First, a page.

As a musician, I rely on my cache of instruments to create the tones and textures needed for each individual recording session, project and performance.
Could I play most pieces of music on just one guitar? Probably, but certain instruments produce tones that are more appropriate for certain genres of music, arrangements and mixes. That said, choosing the right acoustic guitar will largely come down to experience, taste and price. Let’s take a look at some of the most important factors that differentiate between guitar types.
Body shape and size have a major impact on an acoustic guitar’s projection and tonality. A compact parlor-size instrument, for example, is great for finger-style passages and blues slide, while a larger concert-size model is excellent for fingerpicking, strumming and accompanying a singer-songwriter.
In general, steel-string guitars produce a bright, focused sound, while nylon-string guitars are typically softer- and warmer-sounding. Of course, nylon-string guitars can be quite dynamic when played in flamenco and Latin styles, but generally speaking these instruments will have less presence than their steel-string cousins.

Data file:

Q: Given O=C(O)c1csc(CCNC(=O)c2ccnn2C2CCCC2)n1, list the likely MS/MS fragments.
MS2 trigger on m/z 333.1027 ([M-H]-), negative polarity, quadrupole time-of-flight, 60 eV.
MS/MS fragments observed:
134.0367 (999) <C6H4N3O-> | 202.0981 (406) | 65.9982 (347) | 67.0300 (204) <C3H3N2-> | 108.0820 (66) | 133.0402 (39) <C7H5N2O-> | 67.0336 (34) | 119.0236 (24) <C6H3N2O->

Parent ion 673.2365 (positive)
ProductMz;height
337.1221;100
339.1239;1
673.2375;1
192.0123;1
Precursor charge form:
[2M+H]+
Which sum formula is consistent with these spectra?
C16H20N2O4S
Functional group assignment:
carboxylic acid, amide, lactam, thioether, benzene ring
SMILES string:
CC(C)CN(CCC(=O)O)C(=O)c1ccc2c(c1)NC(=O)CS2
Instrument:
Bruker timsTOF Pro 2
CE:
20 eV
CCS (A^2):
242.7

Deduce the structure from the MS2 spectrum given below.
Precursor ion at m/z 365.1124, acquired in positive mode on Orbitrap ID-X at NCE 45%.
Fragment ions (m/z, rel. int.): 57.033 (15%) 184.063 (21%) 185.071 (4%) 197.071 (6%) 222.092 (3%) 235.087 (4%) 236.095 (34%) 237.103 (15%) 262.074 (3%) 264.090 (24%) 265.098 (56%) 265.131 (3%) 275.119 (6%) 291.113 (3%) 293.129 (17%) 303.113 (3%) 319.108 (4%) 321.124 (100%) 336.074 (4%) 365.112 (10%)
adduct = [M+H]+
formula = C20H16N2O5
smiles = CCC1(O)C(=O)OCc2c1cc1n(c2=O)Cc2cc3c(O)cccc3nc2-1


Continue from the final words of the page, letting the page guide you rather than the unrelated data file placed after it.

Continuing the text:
A big factor in this is the type and combination of tonewoods used. Quite often, classical guitars will have tops made of cedar, as opposed to spruce, which is typically used for steel-string acoustic instruments. Traditional classical guitars also usually feature “chunky” necks and wider fingerboards with a flat radius. (Yamaha NTX nylon-string models are the exception; they offer a neck profile closer to that of an electric guitar.)
String tension is considerably less on nylon-string guitars than on steel-string models, meaning that the strings will be softer on the fretting hand fingertips. (We all know how painful it is to practice before we’ve built up those hard skin calluses!) That’s one reason why nylon-string guitars are particularly well-suited for beginners.
Steel-string acoustic guitars personify the sound of country music, and are also frequently used in pop and rock. Nylon-string guitars have been used throughout history in almost every musical genre. We may associate it more with classical, flamenco, Latin, jazz and folk music, but a well-played nylon-string guitar can sound exceptional in any genre, when used in the right context.